Campus carry is wrong for UT faculty, staff and students

The following appeared in the Austin American Statesman on September 30,  2015

By Joan Neuberger and Ellen Spiro – Special to the American-Statesman

We write today on behalf of Gun Free UT, an organization of UT Austin faculty, students, staff, alumni and parents who oppose guns in our classrooms, offices, dormitories and on our campus. We are organizing in opposition to Senate Bill 11, also known as “campus carry,” which could allow loaded guns inside our buildings.

Twelve Texas legislators sponsored this law supposedly to make us safer; but most recent studies say that more guns make us less safe. No mass murder or campus shooting has ever been stopped by an armed student or professor. Researchers at Texas A&M University have shown that concealed handgun licenses have had no impact on crime rates.

The chancellor of the UT System, former Navy Seal Admiral William McRaven, said “the presence of handguns … will lead to an increase in both accidental shootings and self-inflicted wounds.”

This semester, a female student was stopped by campus police in the Student Activities Center before she could take her life with a handgun. Studies show that over half of college students contemplate committing suicide — and that the presence of a gun in a household increases the chance of suicide by firearm.

While the gun lobby and those legislators who passed SB 11 are concerned about the Second Amendment, the professors, staff, and students at UT Austin are fighting to protect our First Amendment right to freedom of speech. A university is a space for dialogue, debate and dissent. It must be a safe space, free from the threat of violence and intimidation. Right now, 150 UT Austin professors have signed a petition saying they will refuse to allow guns in their classrooms.

By passing SB 11, the Texas legislature has put our administrators in the unenviable position of implementing a law that they opposed. We are asking that administrators interpret the law in the strictest way possible, allowing guns in the fewest possible buildings. And we are asking the public join us in opposition to campus carry.

Students should have a say about what happens on their own campus. A petition from UT Students Opposing Campus Carry has more than 5,000 signatures. The UT Austin Student Government passed a resolution officially opposing guns on the UT-Austin campus.

Student body presidents from UT Austin, Texas Tech, the University of North Texas, UTSA, and UT-Dallas, signed a letter urging lawmakers to allow their universities to opt out of campus carry legislation.

The Texas Association of College and University Police Administrators opposes campus carry, citing the uncertainties of college life and the complications it poses for police officers attempting to diffuse potentially violent situations.

We have created a petition opposing guns in our classrooms that currently has more than 2,000 signatures. Please search for Gun Free UT on Change.org to sign our petition.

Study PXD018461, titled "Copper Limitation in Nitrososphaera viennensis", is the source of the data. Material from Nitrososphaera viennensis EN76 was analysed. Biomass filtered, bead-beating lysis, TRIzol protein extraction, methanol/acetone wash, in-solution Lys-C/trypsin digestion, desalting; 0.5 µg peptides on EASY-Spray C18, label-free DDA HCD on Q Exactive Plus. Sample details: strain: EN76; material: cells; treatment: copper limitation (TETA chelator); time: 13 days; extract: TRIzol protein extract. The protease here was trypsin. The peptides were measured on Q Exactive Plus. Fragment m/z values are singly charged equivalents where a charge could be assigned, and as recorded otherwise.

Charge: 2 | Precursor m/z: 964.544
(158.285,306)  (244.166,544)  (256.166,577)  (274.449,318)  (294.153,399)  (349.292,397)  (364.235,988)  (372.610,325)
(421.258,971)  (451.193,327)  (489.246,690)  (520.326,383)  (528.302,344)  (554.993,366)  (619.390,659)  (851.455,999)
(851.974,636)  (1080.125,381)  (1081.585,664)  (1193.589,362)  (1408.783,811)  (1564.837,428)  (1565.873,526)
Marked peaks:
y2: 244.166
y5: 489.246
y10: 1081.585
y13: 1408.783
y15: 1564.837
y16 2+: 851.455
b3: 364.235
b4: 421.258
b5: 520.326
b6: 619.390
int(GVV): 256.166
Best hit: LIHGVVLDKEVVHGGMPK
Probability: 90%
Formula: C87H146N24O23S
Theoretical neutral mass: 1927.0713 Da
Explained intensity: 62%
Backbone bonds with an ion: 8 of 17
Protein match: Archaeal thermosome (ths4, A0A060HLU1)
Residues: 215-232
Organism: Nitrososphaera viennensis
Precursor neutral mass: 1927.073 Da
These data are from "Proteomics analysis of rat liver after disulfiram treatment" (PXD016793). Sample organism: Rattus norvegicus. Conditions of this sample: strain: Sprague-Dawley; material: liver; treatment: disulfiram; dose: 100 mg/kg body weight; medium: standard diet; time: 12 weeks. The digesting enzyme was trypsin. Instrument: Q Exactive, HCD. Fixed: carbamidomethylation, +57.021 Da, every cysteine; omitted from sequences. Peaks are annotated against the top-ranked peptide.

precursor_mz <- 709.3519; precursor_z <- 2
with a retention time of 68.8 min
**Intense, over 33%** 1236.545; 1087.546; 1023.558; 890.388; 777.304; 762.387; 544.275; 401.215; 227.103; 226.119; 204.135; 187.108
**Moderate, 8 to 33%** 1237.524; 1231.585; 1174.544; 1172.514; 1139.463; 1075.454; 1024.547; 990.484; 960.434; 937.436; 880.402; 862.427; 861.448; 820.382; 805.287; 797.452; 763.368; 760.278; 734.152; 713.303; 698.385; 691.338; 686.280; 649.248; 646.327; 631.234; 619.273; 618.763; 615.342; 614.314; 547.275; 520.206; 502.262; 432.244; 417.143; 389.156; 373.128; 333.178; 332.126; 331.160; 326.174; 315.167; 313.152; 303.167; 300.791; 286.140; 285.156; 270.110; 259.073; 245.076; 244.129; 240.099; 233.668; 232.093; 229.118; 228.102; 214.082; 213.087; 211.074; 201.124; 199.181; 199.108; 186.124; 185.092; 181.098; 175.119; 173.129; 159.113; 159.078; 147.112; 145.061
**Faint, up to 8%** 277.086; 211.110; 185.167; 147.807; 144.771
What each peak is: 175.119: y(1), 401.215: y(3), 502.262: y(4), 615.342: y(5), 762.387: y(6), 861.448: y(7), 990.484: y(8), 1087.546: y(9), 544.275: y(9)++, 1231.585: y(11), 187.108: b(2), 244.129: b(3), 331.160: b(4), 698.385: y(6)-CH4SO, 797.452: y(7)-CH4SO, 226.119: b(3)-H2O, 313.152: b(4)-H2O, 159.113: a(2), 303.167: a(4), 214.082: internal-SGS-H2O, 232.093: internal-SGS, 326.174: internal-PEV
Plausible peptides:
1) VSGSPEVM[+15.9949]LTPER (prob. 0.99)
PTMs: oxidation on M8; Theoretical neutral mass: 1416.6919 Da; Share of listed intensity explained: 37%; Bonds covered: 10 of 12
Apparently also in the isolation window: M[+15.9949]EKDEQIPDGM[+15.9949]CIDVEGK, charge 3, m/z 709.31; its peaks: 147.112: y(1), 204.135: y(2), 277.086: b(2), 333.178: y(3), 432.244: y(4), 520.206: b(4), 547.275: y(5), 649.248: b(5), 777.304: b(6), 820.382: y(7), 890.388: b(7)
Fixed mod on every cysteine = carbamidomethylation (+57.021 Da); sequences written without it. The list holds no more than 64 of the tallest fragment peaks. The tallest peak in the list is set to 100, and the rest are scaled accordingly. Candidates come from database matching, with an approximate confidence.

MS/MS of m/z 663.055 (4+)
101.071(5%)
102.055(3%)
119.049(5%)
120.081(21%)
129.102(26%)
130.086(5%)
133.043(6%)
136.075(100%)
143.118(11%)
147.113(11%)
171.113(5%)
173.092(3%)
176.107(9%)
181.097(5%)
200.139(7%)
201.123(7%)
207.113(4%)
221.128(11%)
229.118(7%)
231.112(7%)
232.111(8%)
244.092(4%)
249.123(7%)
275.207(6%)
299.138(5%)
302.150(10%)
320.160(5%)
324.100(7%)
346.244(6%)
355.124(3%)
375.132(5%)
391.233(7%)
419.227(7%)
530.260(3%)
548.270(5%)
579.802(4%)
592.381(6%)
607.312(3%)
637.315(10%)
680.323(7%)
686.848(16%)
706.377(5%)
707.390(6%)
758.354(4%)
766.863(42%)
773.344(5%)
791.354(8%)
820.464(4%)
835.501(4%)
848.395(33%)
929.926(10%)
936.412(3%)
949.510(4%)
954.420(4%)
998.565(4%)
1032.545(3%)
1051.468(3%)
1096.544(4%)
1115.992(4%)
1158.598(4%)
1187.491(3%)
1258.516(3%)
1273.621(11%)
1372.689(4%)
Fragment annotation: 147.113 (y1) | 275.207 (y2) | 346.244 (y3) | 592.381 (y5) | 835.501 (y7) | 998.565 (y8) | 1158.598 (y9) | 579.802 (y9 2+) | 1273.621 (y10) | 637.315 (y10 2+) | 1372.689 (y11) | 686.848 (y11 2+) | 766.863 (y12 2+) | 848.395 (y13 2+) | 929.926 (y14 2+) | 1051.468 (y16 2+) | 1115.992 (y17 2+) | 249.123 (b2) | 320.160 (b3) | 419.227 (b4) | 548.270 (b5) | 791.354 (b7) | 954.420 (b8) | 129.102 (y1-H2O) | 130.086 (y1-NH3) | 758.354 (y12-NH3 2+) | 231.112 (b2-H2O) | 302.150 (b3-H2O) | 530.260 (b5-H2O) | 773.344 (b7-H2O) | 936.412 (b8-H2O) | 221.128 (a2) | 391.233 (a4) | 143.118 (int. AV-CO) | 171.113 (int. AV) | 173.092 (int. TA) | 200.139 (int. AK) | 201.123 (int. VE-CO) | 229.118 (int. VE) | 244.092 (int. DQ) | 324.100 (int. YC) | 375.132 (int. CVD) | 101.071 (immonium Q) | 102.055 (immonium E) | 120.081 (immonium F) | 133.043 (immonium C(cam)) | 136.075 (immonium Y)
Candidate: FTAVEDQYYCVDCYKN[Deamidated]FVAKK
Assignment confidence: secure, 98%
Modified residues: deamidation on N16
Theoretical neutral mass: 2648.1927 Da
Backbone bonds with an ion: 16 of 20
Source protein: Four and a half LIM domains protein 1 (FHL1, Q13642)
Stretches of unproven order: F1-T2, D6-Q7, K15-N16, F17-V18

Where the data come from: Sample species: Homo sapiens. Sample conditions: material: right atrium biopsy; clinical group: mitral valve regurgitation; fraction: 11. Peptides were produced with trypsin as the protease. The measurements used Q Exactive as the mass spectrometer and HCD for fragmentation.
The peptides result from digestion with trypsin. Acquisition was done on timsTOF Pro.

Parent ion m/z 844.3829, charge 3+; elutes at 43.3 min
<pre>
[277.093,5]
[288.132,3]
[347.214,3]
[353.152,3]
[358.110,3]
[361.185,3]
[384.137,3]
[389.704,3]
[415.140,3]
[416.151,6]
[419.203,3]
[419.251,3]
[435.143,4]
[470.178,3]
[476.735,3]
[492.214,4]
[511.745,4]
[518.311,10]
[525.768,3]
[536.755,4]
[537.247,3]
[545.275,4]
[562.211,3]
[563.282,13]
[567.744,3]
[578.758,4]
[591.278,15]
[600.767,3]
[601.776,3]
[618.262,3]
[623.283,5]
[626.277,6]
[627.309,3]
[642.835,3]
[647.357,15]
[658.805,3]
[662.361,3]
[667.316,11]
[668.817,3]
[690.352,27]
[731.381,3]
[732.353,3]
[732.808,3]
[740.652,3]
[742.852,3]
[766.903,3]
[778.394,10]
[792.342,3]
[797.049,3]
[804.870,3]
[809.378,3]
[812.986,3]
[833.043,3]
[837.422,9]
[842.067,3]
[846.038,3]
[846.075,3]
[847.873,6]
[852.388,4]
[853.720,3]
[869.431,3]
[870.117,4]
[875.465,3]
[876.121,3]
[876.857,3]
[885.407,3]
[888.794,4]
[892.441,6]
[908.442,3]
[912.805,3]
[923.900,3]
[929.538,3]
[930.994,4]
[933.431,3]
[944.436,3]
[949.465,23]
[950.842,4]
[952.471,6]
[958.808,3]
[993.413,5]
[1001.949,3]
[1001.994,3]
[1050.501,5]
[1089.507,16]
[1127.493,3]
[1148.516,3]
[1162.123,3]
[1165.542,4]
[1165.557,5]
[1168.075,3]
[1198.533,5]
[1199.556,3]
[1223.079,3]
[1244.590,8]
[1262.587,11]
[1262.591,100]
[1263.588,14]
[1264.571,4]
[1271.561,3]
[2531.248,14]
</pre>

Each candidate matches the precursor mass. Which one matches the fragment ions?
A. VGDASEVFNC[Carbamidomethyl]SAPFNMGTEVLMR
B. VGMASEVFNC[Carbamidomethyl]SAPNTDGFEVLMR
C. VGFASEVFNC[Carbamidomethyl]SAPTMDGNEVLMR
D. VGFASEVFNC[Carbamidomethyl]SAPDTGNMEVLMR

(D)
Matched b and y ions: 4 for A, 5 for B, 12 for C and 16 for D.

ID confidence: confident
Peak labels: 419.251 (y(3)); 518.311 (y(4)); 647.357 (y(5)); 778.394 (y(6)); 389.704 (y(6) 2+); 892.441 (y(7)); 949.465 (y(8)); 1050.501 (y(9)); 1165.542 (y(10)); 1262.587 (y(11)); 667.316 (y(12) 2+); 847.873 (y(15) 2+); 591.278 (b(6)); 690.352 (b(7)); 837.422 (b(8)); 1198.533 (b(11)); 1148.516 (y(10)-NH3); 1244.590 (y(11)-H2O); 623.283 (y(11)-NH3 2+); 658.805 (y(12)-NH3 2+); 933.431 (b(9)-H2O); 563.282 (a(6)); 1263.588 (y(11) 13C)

Please join us this Thursday at noon at UT’s West Mall to protest campus carry and the legislators who voted for it.

Neuberger is a history professor and Spiro is a professor of radio-TV-film at the University of Texas at Austin. They are co-chairs of Gun Free UT.

 

Gun Free UT – Pushing Back against Campus Carry

“The Austin campus has …  become the epicenter of a movement”
LA Times

Despite the ever-worsening epidemic of gun violence in the U.S., the Texas legislature has passed a ‘Campus Carry’ law, Texas Senate Bill 11, allowing concealed handgun license holders to carry loaded firearms into the buildings of Texas public universities beginning in August 2016.

SB 11 also directs the university administration to establish a
“reasonable” policy regarding the carrying of concealed handguns
“after consulting with students, staff, and faculty”.

As students, staff, faculty,alumni and parents of the University of Texas, we call upon UT President Fenves to declare all of our classrooms, offices, and dormitories off limits to guns.

Our mission

  • To urge Chancellor McRaven and the UT System administration to adopt the most restrictive implementation of SB11 possible. No guns in classrooms, offices, or dormitories.
  • To work to repeal of SB11.
  • To make UT-Austin a completely gun-free campus and a safe place for free inquiry

Who we are:

Gun Free UT is a grassroots organization of UT faculty, staff, students, alumni, family, and community members committed to preserving the University of Texas-Austin as a safe and welcoming institution of higher learning. We are fighting against SB11, the “campus carry” law that allows license holders who are 21 or older to carry concealed handguns on university campuses starting August 1, 2016.

Gun Free UT agrees with President Fenves, Chancellor McRaven, and the thousands of UT faculty, staff, students, parents and alumni who have protested SB11: Guns do not belong on this or any other campus. Our mission is to educate the community about the realities of gun violence and gun safety in the hopes of overturning SB11 and all other laws that permit weapons on campus. Hook ‘em, don’t shoot ‘em!

Armed with Reason!

Armed with Reason